Nuclear fusion: Ignition!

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Two notes of caution:

  1. Lawrence Livermore National Laboratory, in the fine print, insists that it is still analyzing the data to “confirm” the “apparent” findings. I think DOE maybe outrunning its punt coverage making the announcement before the data is confirmed.

  2. Fusion has been searching for 2 threshholds: (a) excess energy production, and (b) Ignition. This announcement, if confirmed is only (a). That is, by expending 2.1 megajoules, the process produced 2.5 megajoules. Positive, if true. The Ignition standard is the fusion process produces enough energy to be both (i) self-sustaining (no outside energy needed to run the process) AND then produce energy in excess of that used to create and maintain the fusion.

Today’s announcement is nowhere near Ignition. Neither is it commercially viable in its present form. I hope they make further progress. Practically speaking, fusion is still decades away from commercial viability.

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After further checking, they finally say that the ratio is 3.15:2.05 MJ. Nice!

In order to overcome some of the difficulties, a german company (Marvel Fusion) plans to use a femtoseconds laser:

(they want to get a demonstrator by 2026, and commercial power plants by 2030 (wishfull thinking, but let’s hope so! :slightly_smiling_face:))

They managed to do this with one shot, I mean how hard can it be to scale this up to a thousand shots per day to reach the typical output of 1GW of a conventional nuclear plant? (answer: pretty hard, probably) Still very exciting science/engineering.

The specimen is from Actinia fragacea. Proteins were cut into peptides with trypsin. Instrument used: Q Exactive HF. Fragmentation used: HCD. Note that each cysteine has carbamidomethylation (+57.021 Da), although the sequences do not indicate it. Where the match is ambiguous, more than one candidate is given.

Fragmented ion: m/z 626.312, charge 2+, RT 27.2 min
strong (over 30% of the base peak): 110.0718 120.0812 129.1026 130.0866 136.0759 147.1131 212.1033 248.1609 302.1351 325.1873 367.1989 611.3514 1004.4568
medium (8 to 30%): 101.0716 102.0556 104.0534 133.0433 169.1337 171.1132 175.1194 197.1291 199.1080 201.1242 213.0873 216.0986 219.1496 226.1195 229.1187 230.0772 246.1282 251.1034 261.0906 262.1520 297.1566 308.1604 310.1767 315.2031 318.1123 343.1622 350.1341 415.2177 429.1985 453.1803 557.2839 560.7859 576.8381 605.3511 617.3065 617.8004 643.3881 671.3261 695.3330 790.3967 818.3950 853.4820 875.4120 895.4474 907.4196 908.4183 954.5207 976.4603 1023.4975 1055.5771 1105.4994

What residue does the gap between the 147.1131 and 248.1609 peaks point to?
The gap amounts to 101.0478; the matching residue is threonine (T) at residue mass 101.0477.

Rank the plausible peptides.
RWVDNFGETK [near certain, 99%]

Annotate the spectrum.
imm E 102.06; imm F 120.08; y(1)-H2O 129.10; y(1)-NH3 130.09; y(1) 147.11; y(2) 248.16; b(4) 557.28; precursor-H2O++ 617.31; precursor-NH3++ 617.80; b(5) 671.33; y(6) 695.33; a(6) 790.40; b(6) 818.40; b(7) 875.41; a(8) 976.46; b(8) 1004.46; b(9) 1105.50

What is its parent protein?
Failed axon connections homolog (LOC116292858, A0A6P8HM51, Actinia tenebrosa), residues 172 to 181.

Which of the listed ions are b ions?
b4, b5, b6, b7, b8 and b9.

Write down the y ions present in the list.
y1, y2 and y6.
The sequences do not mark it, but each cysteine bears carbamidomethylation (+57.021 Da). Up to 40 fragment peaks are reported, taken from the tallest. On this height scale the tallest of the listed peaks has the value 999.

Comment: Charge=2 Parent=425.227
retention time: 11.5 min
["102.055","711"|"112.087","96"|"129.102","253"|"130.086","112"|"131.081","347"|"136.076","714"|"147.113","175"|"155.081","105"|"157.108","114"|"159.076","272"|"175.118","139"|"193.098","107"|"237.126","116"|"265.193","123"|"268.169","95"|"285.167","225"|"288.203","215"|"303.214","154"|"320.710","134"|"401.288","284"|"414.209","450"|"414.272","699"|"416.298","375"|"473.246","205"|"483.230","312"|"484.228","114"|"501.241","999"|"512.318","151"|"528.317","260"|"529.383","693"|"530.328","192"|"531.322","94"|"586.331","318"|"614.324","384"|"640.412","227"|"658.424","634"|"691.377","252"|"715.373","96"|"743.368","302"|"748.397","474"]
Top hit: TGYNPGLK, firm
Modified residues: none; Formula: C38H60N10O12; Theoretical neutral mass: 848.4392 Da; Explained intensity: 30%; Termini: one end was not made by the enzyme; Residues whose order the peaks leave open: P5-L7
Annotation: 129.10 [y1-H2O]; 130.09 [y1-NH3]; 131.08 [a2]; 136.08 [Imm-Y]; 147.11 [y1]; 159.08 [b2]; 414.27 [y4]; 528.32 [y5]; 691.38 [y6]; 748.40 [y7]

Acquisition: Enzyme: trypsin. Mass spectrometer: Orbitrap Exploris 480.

Using magnets to induce fusion is still considered to be the most likely to reach commercial viability. ITER is currently planned to be ready by 2025 and results from JET are promising.

That said, even that is considered at the very least a decade or more away from commercial viability. And what the NIF have achieved is very impressive.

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ITER is beeing delayed due to stress corrosion of some components actually, unfortunately… :slightly_frowning_face:

(first plasmas will be delayed to 2030 due to that… :frowning_face:)

As @RT545 points out, I’m not sure the materials science is up creating hardware capable of doing a thousand sequential shots model. More importantly, the grid is built on continuous voltage at a steady hertz level. A “pulsing” generator would require massive capacitors and step transformers (read as “double the cost to deploy”) to feed the grid at the stable levels needed for computers and sensitive manufacturing.

That’s why large scale, central station power generation converts chemical energy into mechanical energy (creates heat to boil water, creating steam used to drive turbines) with predictable and manageable outputs to power thousands of homes and businesses simultaneously for days at a time.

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